Miguel studied in Mexico until 1914, when the government’s anti-clerical movement gained ground and priests and nuns practiced under threat of death. The Jesuit brothers trekked through New Mexico and Texas until they reached safety in Los Gatos, CA, and from there were sent to Spain to continue their novitiate. The young priest’s devotion to the Virgin, his deep love of Christ, sustained him during years of the physical suffering he endured: stomach ulcers and digestive complaints grew so intense he was operated on 3 times, and more than once nearly died from malnutrition– through it all he remained devoted, and even amazed his brothers with his jokes. One of his companions, Fr. Pulido, said that he "had never seen such an exquisite wit, never coarse, always sparkling" and remarked that there were two Pros: the playful Pro and the prayerful Pro.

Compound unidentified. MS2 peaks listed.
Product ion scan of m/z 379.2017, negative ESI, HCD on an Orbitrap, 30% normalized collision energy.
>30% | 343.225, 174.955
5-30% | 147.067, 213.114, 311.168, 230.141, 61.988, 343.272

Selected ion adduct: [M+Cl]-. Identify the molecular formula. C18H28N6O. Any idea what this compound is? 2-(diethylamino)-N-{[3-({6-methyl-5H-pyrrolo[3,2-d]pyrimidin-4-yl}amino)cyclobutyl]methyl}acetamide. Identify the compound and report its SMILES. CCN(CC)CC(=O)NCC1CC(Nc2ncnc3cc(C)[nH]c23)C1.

Father Pro was ordained 25 Aug 1925 and was sent to Enghien, Belgium to recuperate from an operation; there he enjoyed preaching to the miners, so familiar to him from his childhood days playing with his father’s crew –his joyful message made many true converts. It was during this time, when he was once more in the hospital, that he heard his beloved mother had passed away, and the yearning to return home became intense. Even though he knew that his country was in political turmoil, he put in a request to return– he felt that he was needed and wanted only to serve his people in their hour of greatest need.